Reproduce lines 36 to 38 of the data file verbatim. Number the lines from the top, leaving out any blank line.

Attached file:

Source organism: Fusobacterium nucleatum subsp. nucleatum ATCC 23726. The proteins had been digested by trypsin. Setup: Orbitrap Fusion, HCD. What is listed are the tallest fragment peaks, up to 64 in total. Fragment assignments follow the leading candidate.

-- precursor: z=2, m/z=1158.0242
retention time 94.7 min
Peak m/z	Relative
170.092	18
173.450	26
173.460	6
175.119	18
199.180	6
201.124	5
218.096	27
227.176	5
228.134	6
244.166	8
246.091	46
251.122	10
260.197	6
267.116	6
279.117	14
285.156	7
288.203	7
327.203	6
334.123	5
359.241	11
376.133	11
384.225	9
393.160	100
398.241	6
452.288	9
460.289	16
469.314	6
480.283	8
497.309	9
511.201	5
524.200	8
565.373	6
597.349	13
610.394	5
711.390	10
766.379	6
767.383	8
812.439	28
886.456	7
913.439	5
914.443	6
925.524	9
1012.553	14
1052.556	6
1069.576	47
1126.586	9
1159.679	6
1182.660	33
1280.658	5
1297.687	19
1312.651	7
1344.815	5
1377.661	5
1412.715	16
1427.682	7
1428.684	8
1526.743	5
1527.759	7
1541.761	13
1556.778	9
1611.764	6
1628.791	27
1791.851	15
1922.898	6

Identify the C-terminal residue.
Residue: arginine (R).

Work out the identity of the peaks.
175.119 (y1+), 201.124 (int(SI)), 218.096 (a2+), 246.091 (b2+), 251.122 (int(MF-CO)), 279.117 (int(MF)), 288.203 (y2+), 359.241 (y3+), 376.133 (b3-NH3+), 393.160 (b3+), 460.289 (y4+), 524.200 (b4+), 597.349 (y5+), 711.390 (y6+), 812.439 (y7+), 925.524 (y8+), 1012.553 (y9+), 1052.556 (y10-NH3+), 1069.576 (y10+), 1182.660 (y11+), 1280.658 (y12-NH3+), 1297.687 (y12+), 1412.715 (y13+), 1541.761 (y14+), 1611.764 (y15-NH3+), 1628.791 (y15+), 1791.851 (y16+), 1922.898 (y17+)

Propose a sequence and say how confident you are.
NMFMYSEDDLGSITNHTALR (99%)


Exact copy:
565.373	6
597.349	13
610.394	5